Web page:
- Davis also talked about one of the things that always interests me, which is the writer as a performer. It seems to me that a lot of writers choose to write to escape the ‘real world’, and yet to gain sales they must promote and give talks etc. As Davis said: “The art is the creation of something in a very dark room, so to come out and perform is hard”. Evie Wyld feels the same way – she went as far as to say that if she’d known what was involved on the promotion side of things she might never have written her first book
- They also talked a lot about bookshops (unsurprisingly, given all three work in/own bookshops), and the unfortunate but undeniable force of Amazon. Wyld, when asked what she thought about people buying from Amazon, said it’s fine but we need to “eat our greens as well” – meaning buy from indie bookshops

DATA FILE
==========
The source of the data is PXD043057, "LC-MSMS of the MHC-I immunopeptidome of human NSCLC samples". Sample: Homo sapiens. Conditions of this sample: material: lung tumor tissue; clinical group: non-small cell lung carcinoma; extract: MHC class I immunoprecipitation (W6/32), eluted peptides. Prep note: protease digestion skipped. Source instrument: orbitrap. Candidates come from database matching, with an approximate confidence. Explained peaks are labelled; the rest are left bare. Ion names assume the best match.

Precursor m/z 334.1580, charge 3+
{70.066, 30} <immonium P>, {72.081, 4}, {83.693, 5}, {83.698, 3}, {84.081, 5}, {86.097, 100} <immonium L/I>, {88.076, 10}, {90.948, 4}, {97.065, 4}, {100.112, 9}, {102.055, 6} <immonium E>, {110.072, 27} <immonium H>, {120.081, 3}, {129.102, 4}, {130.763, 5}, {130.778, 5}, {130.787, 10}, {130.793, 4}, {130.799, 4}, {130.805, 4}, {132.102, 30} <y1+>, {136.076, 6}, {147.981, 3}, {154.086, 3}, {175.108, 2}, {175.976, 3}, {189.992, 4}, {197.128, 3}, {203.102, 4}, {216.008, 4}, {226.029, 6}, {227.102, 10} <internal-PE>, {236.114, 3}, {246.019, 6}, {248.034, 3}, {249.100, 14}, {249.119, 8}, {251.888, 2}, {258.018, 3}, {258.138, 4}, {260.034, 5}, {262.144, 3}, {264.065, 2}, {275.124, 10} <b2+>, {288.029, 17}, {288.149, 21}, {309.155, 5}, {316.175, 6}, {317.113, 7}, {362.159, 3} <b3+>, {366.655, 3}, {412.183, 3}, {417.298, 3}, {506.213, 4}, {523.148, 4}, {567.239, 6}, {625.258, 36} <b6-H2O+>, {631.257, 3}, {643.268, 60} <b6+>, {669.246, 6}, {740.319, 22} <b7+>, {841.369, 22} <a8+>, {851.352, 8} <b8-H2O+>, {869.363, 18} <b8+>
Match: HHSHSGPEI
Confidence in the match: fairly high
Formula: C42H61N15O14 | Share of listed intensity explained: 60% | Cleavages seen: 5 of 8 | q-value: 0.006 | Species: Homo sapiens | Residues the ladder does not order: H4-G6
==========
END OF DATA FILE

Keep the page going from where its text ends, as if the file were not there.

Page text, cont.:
RICHARD FLANAGAN: A CELEBRATION (WITH JENNIFER BYRNE)
- I spent much of this talk in a bit of state, just blown away by Flanagan’s intelligence, sincerity and humbleness. Basically, everything that comes out of his mouth is inspiring and profound – behold these nuggets:
“A writer survives to the extent he is misunderstood”
“The work should be the very best of who you are”
“The written word is oppressive if you don’t have it and liberating if you do”
- I often wonder how much winning the Booker actually means to writers – you hear a lot of musicians say that winning an Aria doesn’t mean a whole lot to them (and, yes, I did just compare the Booker to the Arias), but Richard Flanagan spoke about how winning the Booker actually made him feel finally free to be himself.
ANOTHER ERA (JOHN MARSDEN, AMY BLOOM, STEVEN CARROLL, ANTONI JACH)
- I’ve never read anything of Amy Bloom’s, but I fell a little bit in love with her over the weekend – she was so honest and smart, some of her wisdom follows:
- Writers lie about the autobiographical elements of their work all the time – if a writer tells you that what they’ve written is not at least somewhat autobiographical, they’re lying